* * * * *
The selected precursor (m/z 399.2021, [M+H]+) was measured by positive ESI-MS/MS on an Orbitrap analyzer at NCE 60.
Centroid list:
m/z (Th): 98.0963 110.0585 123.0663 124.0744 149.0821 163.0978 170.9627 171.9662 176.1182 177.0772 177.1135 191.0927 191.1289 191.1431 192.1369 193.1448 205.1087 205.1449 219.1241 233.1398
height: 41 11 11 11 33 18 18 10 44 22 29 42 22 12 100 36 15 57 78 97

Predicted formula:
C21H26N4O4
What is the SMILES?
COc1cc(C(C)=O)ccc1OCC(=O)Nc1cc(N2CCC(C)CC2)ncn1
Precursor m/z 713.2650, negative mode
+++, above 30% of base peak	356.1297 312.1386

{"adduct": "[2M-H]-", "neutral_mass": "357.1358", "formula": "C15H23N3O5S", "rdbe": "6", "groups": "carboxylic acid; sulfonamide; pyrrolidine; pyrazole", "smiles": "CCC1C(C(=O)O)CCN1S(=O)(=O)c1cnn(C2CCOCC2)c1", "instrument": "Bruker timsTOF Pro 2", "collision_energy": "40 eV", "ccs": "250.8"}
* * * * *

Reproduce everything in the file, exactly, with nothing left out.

The selected precursor (m/z 399.2021, [M+H]+) was measured by positive ESI-MS/MS on an Orbitrap analyzer at NCE 60.
Centroid list:
m/z (Th): 98.0963 110.0585 123.0663 124.0744 149.0821 163.0978 170.9627 171.9662 176.1182 177.0772 177.1135 191.0927 191.1289 191.1431 192.1369 193.1448 205.1087 205.1449 219.1241 233.1398
height: 41 11 11 11 33 18 18 10 44 22 29 42 22 12 100 36 15 57 78 97

Predicted formula:
C21H26N4O4
What is the SMILES?
COc1cc(C(C)=O)ccc1OCC(=O)Nc1cc(N2CCC(C)CC2)ncn1
Precursor m/z 713.2650, negative mode
+++, above 30% of base peak	356.1297 312.1386

{"adduct": "[2M-H]-", "neutral_mass": "357.1358", "formula": "C15H23N3O5S", "rdbe": "6", "groups": "carboxylic acid; sulfonamide; pyrrolidine; pyrazole", "smiles": "CCC1C(C(=O)O)CCN1S(=O)(=O)c1cnn(C2CCOCC2)c1", "instrument": "Bruker timsTOF Pro 2", "collision_energy": "40 eV", "ccs": "250.8"}